Delmé Quartet. Hyperion CDA67138
Reinhard Goebel, Musica Antiqua Köln. DG Archive 431 704-2
Alexander and Daykin, duo pianists. Connoisseur Society CD 4241/2
Paul Jordan, organ. Brioso BR 128 www.brioso.com
Bach’s Art of Fugue up through the early twentieth century
was assumed to be a scholarly work for study by music students,
not intended for performance. This despite Karl Czerny having
issued a two stave piano arrangement which suggests that Beethoven
may have played it. In 1927 Wolfgang Glaser performed his arrangement
for orchestra. This created a sensation similar in kind if not
in degree to Mendelssohn’s performance of the “unperformable”
St. Matthew Passion nearly 100 years before. In the meantime,
Hermann Scherchen had begun work on his arrangement for chamber
orchestra which he would continue to revise and perform up to
the year of his death. Four years after that Tovey published his
edition (OUP) which included a completion of the unfinished final
fugue - “The finest thing I have ever done,” he said
- on four staves in open score and also on two staves, and declared
that the work had always been intended for keyboard performance.
It was just four years after that, that this, the first recording
of the work, was made.
The Roth quartet was reorganized in 1939 with only Feri Roth
continuing, adding musicians from the then former Manhattan Quartet;
not to be confused with the present day Manhattan Quartet. Roy
Harris is mostly remembered for his Symphony No. 3 which some
critics consider the greatest American Symphony ever written -
I don’t care much for the work - and for a string of anecdotes
documenting his enormous conceit, remarkable even among composers*.
Mary Norton’s husband founded the Norton company which is
still a distinguished name in scholarly publishing.
The original work is written for the traditional vocal ranges
so to play it on modern instruments of the violin family some
octave transpositions of phrases at the bottom edges of ranges
are required. However, as Reinhard Goebel pointed out, the work
can be played on instruments of the viol family without transpositions;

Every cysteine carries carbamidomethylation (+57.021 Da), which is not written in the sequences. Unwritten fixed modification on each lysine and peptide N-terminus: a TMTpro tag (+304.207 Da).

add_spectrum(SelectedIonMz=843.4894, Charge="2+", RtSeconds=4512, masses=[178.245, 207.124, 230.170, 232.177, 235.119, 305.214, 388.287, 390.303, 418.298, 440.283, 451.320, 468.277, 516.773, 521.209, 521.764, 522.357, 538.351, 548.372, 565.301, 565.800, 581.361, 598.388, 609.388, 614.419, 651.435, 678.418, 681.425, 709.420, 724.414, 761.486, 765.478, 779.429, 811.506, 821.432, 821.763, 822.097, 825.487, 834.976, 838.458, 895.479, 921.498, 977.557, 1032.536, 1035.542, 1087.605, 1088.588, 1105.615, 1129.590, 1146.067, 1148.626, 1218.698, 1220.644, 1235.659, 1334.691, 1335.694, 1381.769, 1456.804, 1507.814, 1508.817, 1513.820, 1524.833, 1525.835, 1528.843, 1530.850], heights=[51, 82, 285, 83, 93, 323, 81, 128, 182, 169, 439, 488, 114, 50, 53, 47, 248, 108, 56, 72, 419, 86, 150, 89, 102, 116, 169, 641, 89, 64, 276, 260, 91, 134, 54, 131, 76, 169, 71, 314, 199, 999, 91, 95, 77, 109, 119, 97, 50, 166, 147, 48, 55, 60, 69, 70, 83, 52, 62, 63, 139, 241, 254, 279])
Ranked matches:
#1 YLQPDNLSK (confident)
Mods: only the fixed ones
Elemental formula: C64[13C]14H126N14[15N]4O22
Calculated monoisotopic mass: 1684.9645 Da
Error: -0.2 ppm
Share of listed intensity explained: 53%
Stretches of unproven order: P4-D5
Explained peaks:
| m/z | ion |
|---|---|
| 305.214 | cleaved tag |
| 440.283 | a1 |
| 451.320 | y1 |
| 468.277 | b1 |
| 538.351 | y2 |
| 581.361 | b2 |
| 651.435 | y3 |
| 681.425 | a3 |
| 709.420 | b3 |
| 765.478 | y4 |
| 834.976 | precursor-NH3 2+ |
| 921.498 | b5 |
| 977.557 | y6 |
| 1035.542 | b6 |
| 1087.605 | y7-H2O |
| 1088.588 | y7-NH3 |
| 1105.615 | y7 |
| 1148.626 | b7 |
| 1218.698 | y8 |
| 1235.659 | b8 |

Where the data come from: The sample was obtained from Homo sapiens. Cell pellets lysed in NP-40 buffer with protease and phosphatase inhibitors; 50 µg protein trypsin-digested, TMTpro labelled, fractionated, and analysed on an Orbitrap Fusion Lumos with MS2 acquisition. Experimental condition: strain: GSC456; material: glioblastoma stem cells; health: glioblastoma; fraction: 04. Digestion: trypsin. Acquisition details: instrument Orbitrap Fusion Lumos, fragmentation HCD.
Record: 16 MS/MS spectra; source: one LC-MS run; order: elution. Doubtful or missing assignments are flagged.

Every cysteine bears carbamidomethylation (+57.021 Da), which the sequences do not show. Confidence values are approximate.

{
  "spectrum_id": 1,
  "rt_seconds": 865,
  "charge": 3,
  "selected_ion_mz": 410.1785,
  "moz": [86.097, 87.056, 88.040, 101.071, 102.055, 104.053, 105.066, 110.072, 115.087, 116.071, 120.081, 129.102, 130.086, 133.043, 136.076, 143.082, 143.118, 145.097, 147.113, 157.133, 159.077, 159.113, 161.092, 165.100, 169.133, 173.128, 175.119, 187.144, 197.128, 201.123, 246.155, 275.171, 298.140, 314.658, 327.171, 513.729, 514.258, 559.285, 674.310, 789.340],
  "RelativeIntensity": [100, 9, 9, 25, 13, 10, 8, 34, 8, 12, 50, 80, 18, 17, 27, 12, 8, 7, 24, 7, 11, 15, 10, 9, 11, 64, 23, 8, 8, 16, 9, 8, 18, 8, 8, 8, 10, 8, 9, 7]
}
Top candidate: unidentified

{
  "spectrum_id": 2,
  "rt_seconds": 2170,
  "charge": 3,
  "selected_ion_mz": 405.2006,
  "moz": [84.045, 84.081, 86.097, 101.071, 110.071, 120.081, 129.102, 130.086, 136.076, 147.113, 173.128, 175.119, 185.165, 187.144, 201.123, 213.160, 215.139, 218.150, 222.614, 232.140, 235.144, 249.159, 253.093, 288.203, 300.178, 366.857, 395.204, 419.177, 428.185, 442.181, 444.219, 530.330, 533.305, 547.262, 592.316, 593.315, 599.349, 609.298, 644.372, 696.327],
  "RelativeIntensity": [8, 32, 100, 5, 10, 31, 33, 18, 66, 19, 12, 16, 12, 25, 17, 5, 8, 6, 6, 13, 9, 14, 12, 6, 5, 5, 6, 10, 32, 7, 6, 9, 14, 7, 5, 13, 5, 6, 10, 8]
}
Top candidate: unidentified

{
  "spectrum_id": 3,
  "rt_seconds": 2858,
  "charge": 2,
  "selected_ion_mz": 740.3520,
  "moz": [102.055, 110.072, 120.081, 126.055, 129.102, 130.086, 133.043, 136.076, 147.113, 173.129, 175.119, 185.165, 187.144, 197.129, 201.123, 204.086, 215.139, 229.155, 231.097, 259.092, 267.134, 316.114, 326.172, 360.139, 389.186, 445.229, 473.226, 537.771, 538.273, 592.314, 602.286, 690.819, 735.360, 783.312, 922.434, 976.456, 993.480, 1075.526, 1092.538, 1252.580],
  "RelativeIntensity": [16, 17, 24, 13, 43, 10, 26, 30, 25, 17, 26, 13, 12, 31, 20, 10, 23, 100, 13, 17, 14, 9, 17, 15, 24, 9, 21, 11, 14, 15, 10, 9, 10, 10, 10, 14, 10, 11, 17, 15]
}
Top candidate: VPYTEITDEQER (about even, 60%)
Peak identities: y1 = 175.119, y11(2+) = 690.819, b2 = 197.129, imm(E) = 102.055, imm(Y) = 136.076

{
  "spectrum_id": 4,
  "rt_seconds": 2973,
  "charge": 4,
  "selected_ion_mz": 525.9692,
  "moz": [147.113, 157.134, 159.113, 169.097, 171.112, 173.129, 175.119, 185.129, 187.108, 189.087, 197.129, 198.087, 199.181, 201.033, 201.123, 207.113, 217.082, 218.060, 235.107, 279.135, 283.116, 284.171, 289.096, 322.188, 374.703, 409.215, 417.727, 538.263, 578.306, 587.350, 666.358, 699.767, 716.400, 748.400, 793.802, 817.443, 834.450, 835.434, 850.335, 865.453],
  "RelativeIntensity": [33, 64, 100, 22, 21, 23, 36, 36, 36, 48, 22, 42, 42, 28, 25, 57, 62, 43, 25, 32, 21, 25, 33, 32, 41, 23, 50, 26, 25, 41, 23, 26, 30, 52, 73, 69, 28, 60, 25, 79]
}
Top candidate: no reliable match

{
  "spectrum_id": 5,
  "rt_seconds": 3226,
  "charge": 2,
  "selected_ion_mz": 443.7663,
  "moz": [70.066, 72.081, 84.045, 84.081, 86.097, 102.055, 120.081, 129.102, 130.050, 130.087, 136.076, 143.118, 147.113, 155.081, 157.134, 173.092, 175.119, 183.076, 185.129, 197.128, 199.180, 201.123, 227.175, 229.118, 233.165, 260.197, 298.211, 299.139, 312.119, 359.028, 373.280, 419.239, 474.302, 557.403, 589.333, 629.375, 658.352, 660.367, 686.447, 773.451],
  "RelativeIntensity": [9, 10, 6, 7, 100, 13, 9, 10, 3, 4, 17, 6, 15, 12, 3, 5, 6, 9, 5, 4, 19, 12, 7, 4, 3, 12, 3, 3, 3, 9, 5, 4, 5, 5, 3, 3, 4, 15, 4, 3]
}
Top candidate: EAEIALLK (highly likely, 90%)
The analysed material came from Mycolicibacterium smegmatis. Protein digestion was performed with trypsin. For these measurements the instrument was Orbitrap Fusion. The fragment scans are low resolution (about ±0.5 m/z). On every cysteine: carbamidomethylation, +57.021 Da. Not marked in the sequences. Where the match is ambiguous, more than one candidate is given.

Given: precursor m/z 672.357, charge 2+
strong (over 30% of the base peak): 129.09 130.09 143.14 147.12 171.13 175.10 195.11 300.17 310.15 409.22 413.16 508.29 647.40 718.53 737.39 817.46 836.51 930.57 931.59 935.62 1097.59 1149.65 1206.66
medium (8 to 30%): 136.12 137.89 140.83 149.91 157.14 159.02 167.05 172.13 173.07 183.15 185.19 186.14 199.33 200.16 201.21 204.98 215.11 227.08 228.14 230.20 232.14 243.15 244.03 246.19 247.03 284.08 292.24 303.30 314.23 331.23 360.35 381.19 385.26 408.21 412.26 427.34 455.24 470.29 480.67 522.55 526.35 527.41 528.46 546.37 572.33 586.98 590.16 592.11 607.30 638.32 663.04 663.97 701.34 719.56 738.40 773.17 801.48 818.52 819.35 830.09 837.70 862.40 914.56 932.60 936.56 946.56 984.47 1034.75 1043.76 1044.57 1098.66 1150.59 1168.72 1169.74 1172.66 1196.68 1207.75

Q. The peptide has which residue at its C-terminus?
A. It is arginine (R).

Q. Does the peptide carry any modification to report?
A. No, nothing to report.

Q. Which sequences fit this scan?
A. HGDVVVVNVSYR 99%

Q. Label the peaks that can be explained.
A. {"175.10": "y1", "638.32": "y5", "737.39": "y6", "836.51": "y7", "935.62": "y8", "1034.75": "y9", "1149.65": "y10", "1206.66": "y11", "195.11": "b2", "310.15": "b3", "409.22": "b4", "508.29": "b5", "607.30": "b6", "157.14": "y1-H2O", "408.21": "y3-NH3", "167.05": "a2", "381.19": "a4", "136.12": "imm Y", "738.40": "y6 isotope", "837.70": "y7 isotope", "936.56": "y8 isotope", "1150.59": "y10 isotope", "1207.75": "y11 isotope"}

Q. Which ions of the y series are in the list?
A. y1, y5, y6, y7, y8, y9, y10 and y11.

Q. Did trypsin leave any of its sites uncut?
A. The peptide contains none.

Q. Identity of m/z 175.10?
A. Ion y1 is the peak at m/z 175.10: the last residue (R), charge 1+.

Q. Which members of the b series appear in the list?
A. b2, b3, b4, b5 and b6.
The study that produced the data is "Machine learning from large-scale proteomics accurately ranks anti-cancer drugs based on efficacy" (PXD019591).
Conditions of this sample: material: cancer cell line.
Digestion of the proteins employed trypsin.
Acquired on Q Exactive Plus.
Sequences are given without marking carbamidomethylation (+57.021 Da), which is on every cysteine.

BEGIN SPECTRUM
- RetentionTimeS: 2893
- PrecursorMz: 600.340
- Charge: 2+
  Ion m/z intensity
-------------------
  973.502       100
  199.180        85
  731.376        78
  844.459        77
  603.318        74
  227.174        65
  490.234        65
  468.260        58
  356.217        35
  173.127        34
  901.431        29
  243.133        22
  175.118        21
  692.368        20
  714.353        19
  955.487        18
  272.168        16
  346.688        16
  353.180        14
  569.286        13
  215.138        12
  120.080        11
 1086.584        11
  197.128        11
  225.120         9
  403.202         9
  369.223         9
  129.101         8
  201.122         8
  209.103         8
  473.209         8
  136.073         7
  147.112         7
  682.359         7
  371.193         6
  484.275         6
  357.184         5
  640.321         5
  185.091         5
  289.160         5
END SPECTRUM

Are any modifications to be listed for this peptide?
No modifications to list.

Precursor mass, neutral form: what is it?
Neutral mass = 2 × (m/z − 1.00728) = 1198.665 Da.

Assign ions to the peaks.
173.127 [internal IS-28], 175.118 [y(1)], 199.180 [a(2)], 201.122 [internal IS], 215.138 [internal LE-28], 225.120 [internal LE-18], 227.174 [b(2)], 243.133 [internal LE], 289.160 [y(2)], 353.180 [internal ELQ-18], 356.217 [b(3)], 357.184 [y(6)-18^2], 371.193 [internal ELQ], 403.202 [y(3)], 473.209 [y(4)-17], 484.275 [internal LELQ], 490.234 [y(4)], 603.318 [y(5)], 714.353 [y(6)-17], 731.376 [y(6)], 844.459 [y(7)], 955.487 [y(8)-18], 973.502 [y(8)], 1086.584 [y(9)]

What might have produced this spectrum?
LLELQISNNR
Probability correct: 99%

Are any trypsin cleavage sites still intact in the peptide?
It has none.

in his recording with a chest of viols, the work takes on an uncanny
resemblance to the Fantasias of Henry Purcell. Robert Simpson
then demonstrated that all one really needs to do to adapt the
work for modern string quartet is to transpose it to g minor,
and, so transposed, including the Tovey conclusion, the work has
been beautifully recorded by the Delmé Quartet. But today
the work is almost always played on keyboards, and the two piano
version listed above, a richly dramatic interpretation featuring
an astonishing variety of piano sonorities, is widely admired,
as is Helmut Walcha’s legendary but now out-of-print recording
on the organ. Walcha’s student, Paul Jordan achieves much
of his teacher’s clarity and grandeur with a little more
passion, and includes a new completion for the final fugue based
in part on the research of Erich Bergel.
This performance for string quartet achieves the very even, singing,
“nostalgic” sound that many 1930s musicians affected
when playing old music, as though such modern concerns as drama,
texture and dynamics were simply too vulgar for dear old classics.
There are some vibrato and portamento as well. The string sound
on this very listenable restoration is rich in tone, remarkably
well balanced, and free of distracting noise. Most of the fugues
could fit on a single 78 rpm side, but two of them required a
side-break. The restorer tells how the performers would slow down
as they came near the end of the side; but he was able cleverly
to restore the tempo digitally so that the side breaks are inaudible
and the music flows convincingly through them.
This is a very listenable and enjoyable recording but somewhat
monotonous in tone until the abrupt change from strings to piano
at the end. After you have some of the recordings listed at the
beginning of this review, this recording would make a fine addition
to round out your collection.
*As I recall it, my favorite involves Eugene Ormandy who, in
conference with another American composer, felt obliged to cancel
a scheduled performance of a Harris work with the Philadelphia
Orchestra. But, considering Harris’s huge ego, the other
composer challenged Ormandy to get away with it without a fight.
So, Ormandy at once got on the phone to Harris and said in effect
that the orchestra was going to play on the same program a work
by Sibelius, and considering the magnificence of the Harris work,
the Sibelius work would sound so tawdry and amateurish by comparison,
would Harris mind awfully if his work was rescheduled, since Ormandy
just couldn’t do that to his dear old friend Sibelius. Harris
solemnly agreed that poor Sibelius would be totally outclassed
and agreed to the change out of kindness. When he hung up the
phone Ormandy and the other composer had a huge laugh.